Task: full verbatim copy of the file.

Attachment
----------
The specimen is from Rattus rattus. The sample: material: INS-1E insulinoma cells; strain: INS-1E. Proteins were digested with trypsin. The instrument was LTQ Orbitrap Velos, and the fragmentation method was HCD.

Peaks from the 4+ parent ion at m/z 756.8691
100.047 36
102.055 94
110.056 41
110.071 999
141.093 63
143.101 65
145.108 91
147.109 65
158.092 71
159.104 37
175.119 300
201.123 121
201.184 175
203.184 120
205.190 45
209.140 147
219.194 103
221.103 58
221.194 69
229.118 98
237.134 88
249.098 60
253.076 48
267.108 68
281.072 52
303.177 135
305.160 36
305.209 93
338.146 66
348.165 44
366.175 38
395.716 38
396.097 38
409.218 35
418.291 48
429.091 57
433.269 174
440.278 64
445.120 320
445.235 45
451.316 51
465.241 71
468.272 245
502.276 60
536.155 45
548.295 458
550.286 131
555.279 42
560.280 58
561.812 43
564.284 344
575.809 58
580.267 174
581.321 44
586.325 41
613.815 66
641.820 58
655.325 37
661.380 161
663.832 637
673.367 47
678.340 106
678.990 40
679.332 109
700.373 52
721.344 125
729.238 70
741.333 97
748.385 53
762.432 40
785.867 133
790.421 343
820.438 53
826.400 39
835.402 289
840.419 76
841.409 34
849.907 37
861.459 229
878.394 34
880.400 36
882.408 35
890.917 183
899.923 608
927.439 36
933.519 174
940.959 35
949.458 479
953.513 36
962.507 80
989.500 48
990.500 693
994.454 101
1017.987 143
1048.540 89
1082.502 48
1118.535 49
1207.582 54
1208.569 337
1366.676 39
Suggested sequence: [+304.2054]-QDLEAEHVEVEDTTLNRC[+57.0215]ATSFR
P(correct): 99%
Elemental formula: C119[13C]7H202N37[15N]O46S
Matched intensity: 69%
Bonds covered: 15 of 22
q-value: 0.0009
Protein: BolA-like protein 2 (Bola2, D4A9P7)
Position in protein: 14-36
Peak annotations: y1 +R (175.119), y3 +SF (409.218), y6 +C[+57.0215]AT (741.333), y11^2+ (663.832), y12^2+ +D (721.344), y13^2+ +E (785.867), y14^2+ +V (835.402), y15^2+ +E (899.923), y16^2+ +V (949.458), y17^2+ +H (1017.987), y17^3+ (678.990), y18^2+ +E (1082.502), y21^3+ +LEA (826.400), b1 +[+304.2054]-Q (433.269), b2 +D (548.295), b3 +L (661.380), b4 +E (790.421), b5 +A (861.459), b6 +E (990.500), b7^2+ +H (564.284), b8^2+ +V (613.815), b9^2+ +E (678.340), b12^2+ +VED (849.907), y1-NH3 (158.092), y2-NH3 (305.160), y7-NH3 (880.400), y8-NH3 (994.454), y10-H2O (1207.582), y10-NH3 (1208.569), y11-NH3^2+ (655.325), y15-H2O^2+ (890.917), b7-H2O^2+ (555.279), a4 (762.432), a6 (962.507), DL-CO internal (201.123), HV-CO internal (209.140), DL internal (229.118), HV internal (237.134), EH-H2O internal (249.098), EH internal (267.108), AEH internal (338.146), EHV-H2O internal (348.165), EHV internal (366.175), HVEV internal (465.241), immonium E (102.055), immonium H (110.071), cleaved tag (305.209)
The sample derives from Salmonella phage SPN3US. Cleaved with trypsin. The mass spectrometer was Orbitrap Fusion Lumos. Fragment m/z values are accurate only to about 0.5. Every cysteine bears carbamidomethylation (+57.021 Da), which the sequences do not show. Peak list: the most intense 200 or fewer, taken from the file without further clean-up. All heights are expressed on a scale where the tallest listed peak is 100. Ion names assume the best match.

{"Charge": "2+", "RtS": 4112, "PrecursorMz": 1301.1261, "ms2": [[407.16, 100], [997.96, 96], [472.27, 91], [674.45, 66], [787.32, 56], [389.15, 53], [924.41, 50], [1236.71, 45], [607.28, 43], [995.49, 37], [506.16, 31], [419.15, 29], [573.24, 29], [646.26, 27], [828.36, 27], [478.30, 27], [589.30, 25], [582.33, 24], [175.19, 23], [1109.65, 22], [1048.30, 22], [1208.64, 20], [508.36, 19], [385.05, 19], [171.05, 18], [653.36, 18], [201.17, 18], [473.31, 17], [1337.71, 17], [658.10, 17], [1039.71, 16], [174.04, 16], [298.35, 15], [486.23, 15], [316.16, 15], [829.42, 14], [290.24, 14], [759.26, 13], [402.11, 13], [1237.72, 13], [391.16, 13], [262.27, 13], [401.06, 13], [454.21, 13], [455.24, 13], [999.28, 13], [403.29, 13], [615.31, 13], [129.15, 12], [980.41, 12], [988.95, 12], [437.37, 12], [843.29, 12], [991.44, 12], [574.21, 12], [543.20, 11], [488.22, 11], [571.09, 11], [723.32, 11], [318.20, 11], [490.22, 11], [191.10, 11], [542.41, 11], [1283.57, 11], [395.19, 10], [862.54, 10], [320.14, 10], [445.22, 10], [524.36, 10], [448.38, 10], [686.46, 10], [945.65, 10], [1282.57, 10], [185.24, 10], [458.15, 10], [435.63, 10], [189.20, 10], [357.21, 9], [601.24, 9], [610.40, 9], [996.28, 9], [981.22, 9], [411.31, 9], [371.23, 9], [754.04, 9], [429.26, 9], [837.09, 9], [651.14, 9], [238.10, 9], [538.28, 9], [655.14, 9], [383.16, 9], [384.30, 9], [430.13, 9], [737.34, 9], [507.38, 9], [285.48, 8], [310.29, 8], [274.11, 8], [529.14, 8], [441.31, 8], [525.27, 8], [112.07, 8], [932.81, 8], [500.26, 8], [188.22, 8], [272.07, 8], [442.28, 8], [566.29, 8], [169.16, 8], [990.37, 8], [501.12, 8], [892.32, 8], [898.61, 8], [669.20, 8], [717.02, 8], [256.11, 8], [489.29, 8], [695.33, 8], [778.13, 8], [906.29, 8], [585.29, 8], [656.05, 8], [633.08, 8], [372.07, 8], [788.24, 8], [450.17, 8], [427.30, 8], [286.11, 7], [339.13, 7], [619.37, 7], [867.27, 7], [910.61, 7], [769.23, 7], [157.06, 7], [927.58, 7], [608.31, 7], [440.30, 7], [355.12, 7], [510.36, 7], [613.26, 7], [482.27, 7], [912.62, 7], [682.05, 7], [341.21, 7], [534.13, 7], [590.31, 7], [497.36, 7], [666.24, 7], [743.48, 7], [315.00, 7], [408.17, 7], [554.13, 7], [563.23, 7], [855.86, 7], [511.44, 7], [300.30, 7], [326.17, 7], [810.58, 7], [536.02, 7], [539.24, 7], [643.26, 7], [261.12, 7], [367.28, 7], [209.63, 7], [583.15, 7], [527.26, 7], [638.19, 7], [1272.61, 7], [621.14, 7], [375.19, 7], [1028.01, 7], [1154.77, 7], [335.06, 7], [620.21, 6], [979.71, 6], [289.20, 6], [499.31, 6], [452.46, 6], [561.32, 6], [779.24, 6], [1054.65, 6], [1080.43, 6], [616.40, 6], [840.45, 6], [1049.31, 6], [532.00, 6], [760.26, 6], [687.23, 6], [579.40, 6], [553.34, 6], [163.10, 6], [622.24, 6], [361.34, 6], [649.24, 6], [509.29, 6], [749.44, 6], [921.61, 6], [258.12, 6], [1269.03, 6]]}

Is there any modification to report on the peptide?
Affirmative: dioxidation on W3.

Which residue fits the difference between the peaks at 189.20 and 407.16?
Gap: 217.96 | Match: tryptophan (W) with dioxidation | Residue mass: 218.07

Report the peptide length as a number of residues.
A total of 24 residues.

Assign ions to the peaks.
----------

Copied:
The specimen is from Rattus rattus. The sample: material: INS-1E insulinoma cells; strain: INS-1E. Proteins were digested with trypsin. The instrument was LTQ Orbitrap Velos, and the fragmentation method was HCD.

Peaks from the 4+ parent ion at m/z 756.8691
100.047 36
102.055 94
110.056 41
110.071 999
141.093 63
143.101 65
145.108 91
147.109 65
158.092 71
159.104 37
175.119 300
201.123 121
201.184 175
203.184 120
205.190 45
209.140 147
219.194 103
221.103 58
221.194 69
229.118 98
237.134 88
249.098 60
253.076 48
267.108 68
281.072 52
303.177 135
305.160 36
305.209 93
338.146 66
348.165 44
366.175 38
395.716 38
396.097 38
409.218 35
418.291 48
429.091 57
433.269 174
440.278 64
445.120 320
445.235 45
451.316 51
465.241 71
468.272 245
502.276 60
536.155 45
548.295 458
550.286 131
555.279 42
560.280 58
561.812 43
564.284 344
575.809 58
580.267 174
581.321 44
586.325 41
613.815 66
641.820 58
655.325 37
661.380 161
663.832 637
673.367 47
678.340 106
678.990 40
679.332 109
700.373 52
721.344 125
729.238 70
741.333 97
748.385 53
762.432 40
785.867 133
790.421 343
820.438 53
826.400 39
835.402 289
840.419 76
841.409 34
849.907 37
861.459 229
878.394 34
880.400 36
882.408 35
890.917 183
899.923 608
927.439 36
933.519 174
940.959 35
949.458 479
953.513 36
962.507 80
989.500 48
990.500 693
994.454 101
1017.987 143
1048.540 89
1082.502 48
1118.535 49
1207.582 54
1208.569 337
1366.676 39
Suggested sequence: [+304.2054]-QDLEAEHVEVEDTTLNRC[+57.0215]ATSFR
P(correct): 99%
Elemental formula: C119[13C]7H202N37[15N]O46S
Matched intensity: 69%
Bonds covered: 15 of 22
q-value: 0.0009
Protein: BolA-like protein 2 (Bola2, D4A9P7)
Position in protein: 14-36
Peak annotations: y1 +R (175.119), y3 +SF (409.218), y6 +C[+57.0215]AT (741.333), y11^2+ (663.832), y12^2+ +D (721.344), y13^2+ +E (785.867), y14^2+ +V (835.402), y15^2+ +E (899.923), y16^2+ +V (949.458), y17^2+ +H (1017.987), y17^3+ (678.990), y18^2+ +E (1082.502), y21^3+ +LEA (826.400), b1 +[+304.2054]-Q (433.269), b2 +D (548.295), b3 +L (661.380), b4 +E (790.421), b5 +A (861.459), b6 +E (990.500), b7^2+ +H (564.284), b8^2+ +V (613.815), b9^2+ +E (678.340), b12^2+ +VED (849.907), y1-NH3 (158.092), y2-NH3 (305.160), y7-NH3 (880.400), y8-NH3 (994.454), y10-H2O (1207.582), y10-NH3 (1208.569), y11-NH3^2+ (655.325), y15-H2O^2+ (890.917), b7-H2O^2+ (555.279), a4 (762.432), a6 (962.507), DL-CO internal (201.123), HV-CO internal (209.140), DL internal (229.118), HV internal (237.134), EH-H2O internal (249.098), EH internal (267.108), AEH internal (338.146), EHV-H2O internal (348.165), EHV internal (366.175), HVEV internal (465.241), immonium E (102.055), immonium H (110.071), cleaved tag (305.209)
The sample derives from Salmonella phage SPN3US. Cleaved with trypsin. The mass spectrometer was Orbitrap Fusion Lumos. Fragment m/z values are accurate only to about 0.5. Every cysteine bears carbamidomethylation (+57.021 Da), which the sequences do not show. Peak list: the most intense 200 or fewer, taken from the file without further clean-up. All heights are expressed on a scale where the tallest listed peak is 100. Ion names assume the best match.

{"Charge": "2+", "RtS": 4112, "PrecursorMz": 1301.1261, "ms2": [[407.16, 100], [997.96, 96], [472.27, 91], [674.45, 66], [787.32, 56], [389.15, 53], [924.41, 50], [1236.71, 45], [607.28, 43], [995.49, 37], [506.16, 31], [419.15, 29], [573.24, 29], [646.26, 27], [828.36, 27], [478.30, 27], [589.30, 25], [582.33, 24], [175.19, 23], [1109.65, 22], [1048.30, 22], [1208.64, 20], [508.36, 19], [385.05, 19], [171.05, 18], [653.36, 18], [201.17, 18], [473.31, 17], [1337.71, 17], [658.10, 17], [1039.71, 16], [174.04, 16], [298.35, 15], [486.23, 15], [316.16, 15], [829.42, 14], [290.24, 14], [759.26, 13], [402.11, 13], [1237.72, 13], [391.16, 13], [262.27, 13], [401.06, 13], [454.21, 13], [455.24, 13], [999.28, 13], [403.29, 13], [615.31, 13], [129.15, 12], [980.41, 12], [988.95, 12], [437.37, 12], [843.29, 12], [991.44, 12], [574.21, 12], [543.20, 11], [488.22, 11], [571.09, 11], [723.32, 11], [318.20, 11], [490.22, 11], [191.10, 11], [542.41, 11], [1283.57, 11], [395.19, 10], [862.54, 10], [320.14, 10], [445.22, 10], [524.36, 10], [448.38, 10], [686.46, 10], [945.65, 10], [1282.57, 10], [185.24, 10], [458.15, 10], [435.63, 10], [189.20, 10], [357.21, 9], [601.24, 9], [610.40, 9], [996.28, 9], [981.22, 9], [411.31, 9], [371.23, 9], [754.04, 9], [429.26, 9], [837.09, 9], [651.14, 9], [238.10, 9], [538.28, 9], [655.14, 9], [383.16, 9], [384.30, 9], [430.13, 9], [737.34, 9], [507.38, 9], [285.48, 8], [310.29, 8], [274.11, 8], [529.14, 8], [441.31, 8], [525.27, 8], [112.07, 8], [932.81, 8], [500.26, 8], [188.22, 8], [272.07, 8], [442.28, 8], [566.29, 8], [169.16, 8], [990.37, 8], [501.12, 8], [892.32, 8], [898.61, 8], [669.20, 8], [717.02, 8], [256.11, 8], [489.29, 8], [695.33, 8], [778.13, 8], [906.29, 8], [585.29, 8], [656.05, 8], [633.08, 8], [372.07, 8], [788.24, 8], [450.17, 8], [427.30, 8], [286.11, 7], [339.13, 7], [619.37, 7], [867.27, 7], [910.61, 7], [769.23, 7], [157.06, 7], [927.58, 7], [608.31, 7], [440.30, 7], [355.12, 7], [510.36, 7], [613.26, 7], [482.27, 7], [912.62, 7], [682.05, 7], [341.21, 7], [534.13, 7], [590.31, 7], [497.36, 7], [666.24, 7], [743.48, 7], [315.00, 7], [408.17, 7], [554.13, 7], [563.23, 7], [855.86, 7], [511.44, 7], [300.30, 7], [326.17, 7], [810.58, 7], [536.02, 7], [539.24, 7], [643.26, 7], [261.12, 7], [367.28, 7], [209.63, 7], [583.15, 7], [527.26, 7], [638.19, 7], [1272.61, 7], [621.14, 7], [375.19, 7], [1028.01, 7], [1154.77, 7], [335.06, 7], [620.21, 6], [979.71, 6], [289.20, 6], [499.31, 6], [452.46, 6], [561.32, 6], [779.24, 6], [1054.65, 6], [1080.43, 6], [616.40, 6], [840.45, 6], [1049.31, 6], [532.00, 6], [760.26, 6], [687.23, 6], [579.40, 6], [553.34, 6], [163.10, 6], [622.24, 6], [361.34, 6], [649.24, 6], [509.29, 6], [749.44, 6], [921.61, 6], [258.12, 6], [1269.03, 6]]}

Is there any modification to report on the peptide?
Affirmative: dioxidation on W3.

Which residue fits the difference between the peaks at 189.20 and 407.16?
Gap: 217.96 | Match: tryptophan (W) with dioxidation | Residue mass: 218.07

Report the peptide length as a number of residues.
A total of 24 residues.

Assign ions to the peaks.